The Under-Ranked: The Hangover Part II
It’s hard to believe that it has been two years since The Hangover was released. Todd Phillips’ comedy, starring three relatively unknown actor-comedians, rushed up the box office charts to become the most highest-grossing R rated comedy of all time – beating out Beverly Hills Cop, the previous title-holder for twenty-five years.
Now, the films’ three stars have become some of Hollywood’s greatest talents and will reunite with Phillips with The Hangover Part II, being released this weekend. But before checking out their newest drunken adventure, now in Bangkok, check out some of these under-ranked films from the stars of The Hangover Part II.
Bradley Cooper’s film choices have usually fallen into two categories: action/thrillers (Limitless, The A-Team, Case 39) and comedies (Wet Hot American Summer, Yes Man, Wedding Crashers). But probably his oddest film choice has been Midnight Meat Train, a 2008 horror film based on a Clive Barker short story. Cooper plays Leon, a struggling photographer hoping to become a professional. When he is told by an art gallery owner that his work needs improving, he goes out to a subway at night to capture something different for him, he witnesses a group attacking a woman, who he defends.
When the next night he discovers that the woman was found murdered, he returns to the subway to try and find the killer. In doing this, he discovers a butcher named Mahogany, who he believes to be her murderer. Leon follows Mahogany into a dark world completely unknown to him. Midnight Meat Train is ridiculous fun. The film starts off as a pseudo-mystery and evolves into a bizarre horror film that has one of the most unusual endings ever seen. Vinnie Jones, who plays the eerie Mahogany, is at his lumbering, brooding best. Midnight Meat Train is an insane film, but worth it for where the train takes you.
If there is anyone who has benefited from the success of The Hangover, it’s Zack Galifianakis. He went from moderately popular alt-comic to one of the biggest comedic stars in years. But one of his first films is also great for some hilarious Galifianakis moments, and is a personal favorite guilty pleasure of mine. Out Cold is about a group of snowboarding instructors who love their jobs and town, who have to deal with a new owner coming in and changing their ski resort that they know so well. This is made even more difficult for the film’s protagonist Rick Rambis, played by Jason London, who discovers his long lost love has come to visit his town.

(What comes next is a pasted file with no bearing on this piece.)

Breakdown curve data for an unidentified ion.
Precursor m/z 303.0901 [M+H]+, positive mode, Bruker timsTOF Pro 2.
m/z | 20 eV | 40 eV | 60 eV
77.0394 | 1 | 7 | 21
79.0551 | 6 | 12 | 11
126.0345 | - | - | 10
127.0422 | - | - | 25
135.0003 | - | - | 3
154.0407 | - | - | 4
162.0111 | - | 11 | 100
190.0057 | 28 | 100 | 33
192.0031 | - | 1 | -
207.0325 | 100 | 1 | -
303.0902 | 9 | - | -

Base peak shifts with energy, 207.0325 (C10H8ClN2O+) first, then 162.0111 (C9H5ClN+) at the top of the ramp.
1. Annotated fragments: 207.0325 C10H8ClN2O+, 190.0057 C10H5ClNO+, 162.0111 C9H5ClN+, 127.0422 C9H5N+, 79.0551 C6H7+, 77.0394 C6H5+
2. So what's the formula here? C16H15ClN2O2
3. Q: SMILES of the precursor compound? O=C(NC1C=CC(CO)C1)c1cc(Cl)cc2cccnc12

The film blatantly rips off Casablanca, which is part of the fun in a film that couldn’t be any different. Galifianakis is fantastic as Rambis’ friend Luke, who nightly gets drunk and wakes up to unusual situations (sound familiar?) The film also features other great comedians such as Thomas Lennon and David Koechner as Stumpy, the town drunk who insists he invented snowboarding and likes to challenge the mayor’s son to gentlemen’s duels. It may not be the most intelligent film, but for some great comedic moments from some of the funniest people in film before they were famous, Out Cold is a fun film to check out.
Not only has Ed Helms been in one of the most popular comedies of the decade, he’s also been one of the main characters on “The Office” as Andy Bernard, one of the possible contenders for Michael Scott’s coveted boss position. However one of his greatest roles was in a film released earlier this year, Cedar Rapids. Helms plays Tim Lippe, a insurance salesman who is sent to Cedar Rapids, Iowa to represent his company at an insurance convention. Tim has known very little of the world outside his small town and to him, Cedar Rapids is the big time.
While there, he meets three old timers of the convention; the slow-spoken friend Ronald Wilkes, portrayed by Isiah Whitlock Jr., the outrageous rule breaker Dean Ziegler, played excellently by John C. Reilly and the sexy wife looking for a good time, Joan Ostrowski-Fox, played by Anne Heche. With his three new friends, Lippe learns about himself as he staggers down into a world of debauchery and self-discovery. Helms is perfect as the naive Lippe and never plays him as a caricature, but rather as a lovable hero who doesn’t know anything different then his normal life. Reilly is also perfect as the crazy Ziegler, who could either be the craziest person Lippe has ever met or his best friend, or maybe both. Cedar Rapids is a hilarious comedy that has what many comedies don’t: heart.